The aluminum/steel structural transition joints (STJs) are widely used in shipbuilding industry due to the advantages of joining these two materials with important weight savings while exploiting their best properties. The research objective is the evaluation of mechanical strength of explosion welded structural transition joints by imposing severe thermal loads in specific temperature ranges. Design/methodology/approach: Mechanical characterization of heat treated specimen have been performed to evaluate the influence of these thermal cycles on final joint resistance and evaluate the product in service. Several specimen aluminum/steel joints have been heated at specific temperature and time and air-cooled in compliance with a Central Composite Design (CCD) experimental plan to investigate the influenced of these factors on inter-metallic layers. Findings: The micro-hardness measurements have been pointed-out that the hardness of the inter-metallic compounds decreased with the temperature (values greater than 300°C). The processing time influence has been less significant in the observed temporal ranges. This trend has been also confirmed by evaluating the maximum strength of the bond Fe/Al interface. None of the specimens exhibited significant strength variation for thermal loads with temperature lower than 300°C, independently from the processing time. Research limitations/implications: This methodology is very useful to perform acceptance controls of STJ before use. Practical implications: These observations are very important to suggest the application of laser techniques to weld this type of joints, thanks to the very narrow localized thermal input. Originality/value: The paper presents an alternative and cheap way to assess quality of STJs from the mechanical point of view.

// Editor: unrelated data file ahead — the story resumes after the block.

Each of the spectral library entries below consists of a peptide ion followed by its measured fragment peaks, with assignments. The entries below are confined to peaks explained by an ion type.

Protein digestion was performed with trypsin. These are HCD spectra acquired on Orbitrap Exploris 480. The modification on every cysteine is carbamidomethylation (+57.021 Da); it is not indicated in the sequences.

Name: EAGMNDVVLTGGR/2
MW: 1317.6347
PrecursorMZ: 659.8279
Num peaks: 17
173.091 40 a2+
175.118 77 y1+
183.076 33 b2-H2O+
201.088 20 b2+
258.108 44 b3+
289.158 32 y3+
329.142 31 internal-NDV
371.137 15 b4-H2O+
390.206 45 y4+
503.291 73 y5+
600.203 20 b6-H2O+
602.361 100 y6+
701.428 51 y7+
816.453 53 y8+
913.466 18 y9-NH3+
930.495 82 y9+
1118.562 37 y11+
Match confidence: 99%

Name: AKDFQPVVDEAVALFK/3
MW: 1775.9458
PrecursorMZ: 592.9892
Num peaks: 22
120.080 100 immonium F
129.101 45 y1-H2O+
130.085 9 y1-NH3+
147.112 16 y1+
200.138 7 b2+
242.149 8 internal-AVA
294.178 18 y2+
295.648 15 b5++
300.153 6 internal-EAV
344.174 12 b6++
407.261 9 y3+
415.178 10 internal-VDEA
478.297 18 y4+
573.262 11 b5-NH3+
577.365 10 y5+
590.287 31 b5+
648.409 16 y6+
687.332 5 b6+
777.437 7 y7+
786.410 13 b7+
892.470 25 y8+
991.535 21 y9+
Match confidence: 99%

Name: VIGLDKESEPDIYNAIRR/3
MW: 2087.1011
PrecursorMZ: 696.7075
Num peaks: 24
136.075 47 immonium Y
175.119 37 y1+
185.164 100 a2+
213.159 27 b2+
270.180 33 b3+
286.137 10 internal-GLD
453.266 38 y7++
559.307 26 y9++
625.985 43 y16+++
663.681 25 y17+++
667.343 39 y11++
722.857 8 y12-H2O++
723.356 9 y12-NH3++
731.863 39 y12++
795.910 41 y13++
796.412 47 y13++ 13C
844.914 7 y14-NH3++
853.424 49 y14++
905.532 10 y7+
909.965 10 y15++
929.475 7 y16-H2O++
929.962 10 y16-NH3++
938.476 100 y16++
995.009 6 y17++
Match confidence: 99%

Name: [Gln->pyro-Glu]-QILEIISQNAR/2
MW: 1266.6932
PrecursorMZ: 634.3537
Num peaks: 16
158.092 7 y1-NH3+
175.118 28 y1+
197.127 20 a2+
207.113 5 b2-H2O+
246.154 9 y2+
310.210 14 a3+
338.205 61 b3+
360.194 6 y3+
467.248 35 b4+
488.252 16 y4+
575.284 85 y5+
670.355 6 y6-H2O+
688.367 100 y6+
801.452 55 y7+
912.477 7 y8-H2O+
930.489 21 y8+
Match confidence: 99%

|Titolo:||Mechanical strength of Fe/Al structural transition joints subject to thermal loading|
|Data di pubblicazione:||2009|
|Appare nelle tipologie:||1.1 Articolo in rivista|